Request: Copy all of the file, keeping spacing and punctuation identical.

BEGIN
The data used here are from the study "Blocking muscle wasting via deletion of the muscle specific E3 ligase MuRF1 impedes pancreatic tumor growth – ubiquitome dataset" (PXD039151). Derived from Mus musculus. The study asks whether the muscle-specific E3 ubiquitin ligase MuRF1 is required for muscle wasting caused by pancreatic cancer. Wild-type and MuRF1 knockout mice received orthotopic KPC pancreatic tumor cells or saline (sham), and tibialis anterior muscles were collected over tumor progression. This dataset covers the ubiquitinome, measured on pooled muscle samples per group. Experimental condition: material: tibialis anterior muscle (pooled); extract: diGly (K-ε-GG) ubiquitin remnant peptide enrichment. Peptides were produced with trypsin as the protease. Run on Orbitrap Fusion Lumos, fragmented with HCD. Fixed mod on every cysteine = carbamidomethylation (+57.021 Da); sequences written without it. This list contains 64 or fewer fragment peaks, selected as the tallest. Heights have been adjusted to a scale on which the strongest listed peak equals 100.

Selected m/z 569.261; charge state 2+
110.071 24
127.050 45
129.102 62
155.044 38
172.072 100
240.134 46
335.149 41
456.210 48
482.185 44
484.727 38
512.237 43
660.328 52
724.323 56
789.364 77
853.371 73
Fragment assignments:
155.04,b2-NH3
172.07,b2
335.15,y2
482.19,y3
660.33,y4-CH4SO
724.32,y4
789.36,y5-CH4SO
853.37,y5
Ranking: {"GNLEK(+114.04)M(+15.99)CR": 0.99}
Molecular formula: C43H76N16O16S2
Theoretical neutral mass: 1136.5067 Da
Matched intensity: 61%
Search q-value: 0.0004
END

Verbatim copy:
The data used here are from the study "Blocking muscle wasting via deletion of the muscle specific E3 ligase MuRF1 impedes pancreatic tumor growth – ubiquitome dataset" (PXD039151). Derived from Mus musculus. The study asks whether the muscle-specific E3 ubiquitin ligase MuRF1 is required for muscle wasting caused by pancreatic cancer. Wild-type and MuRF1 knockout mice received orthotopic KPC pancreatic tumor cells or saline (sham), and tibialis anterior muscles were collected over tumor progression. This dataset covers the ubiquitinome, measured on pooled muscle samples per group. Experimental condition: material: tibialis anterior muscle (pooled); extract: diGly (K-ε-GG) ubiquitin remnant peptide enrichment. Peptides were produced with trypsin as the protease. Run on Orbitrap Fusion Lumos, fragmented with HCD. Fixed mod on every cysteine = carbamidomethylation (+57.021 Da); sequences written without it. This list contains 64 or fewer fragment peaks, selected as the tallest. Heights have been adjusted to a scale on which the strongest listed peak equals 100.

Selected m/z 569.261; charge state 2+
110.071 24
127.050 45
129.102 62
155.044 38
172.072 100
240.134 46
335.149 41
456.210 48
482.185 44
484.727 38
512.237 43
660.328 52
724.323 56
789.364 77
853.371 73
Fragment assignments:
155.04,b2-NH3
172.07,b2
335.15,y2
482.19,y3
660.33,y4-CH4SO
724.32,y4
789.36,y5-CH4SO
853.37,y5
Ranking: {"GNLEK(+114.04)M(+15.99)CR": 0.99}
Molecular formula: C43H76N16O16S2
Theoretical neutral mass: 1136.5067 Da
Matched intensity: 61%
Search q-value: 0.0004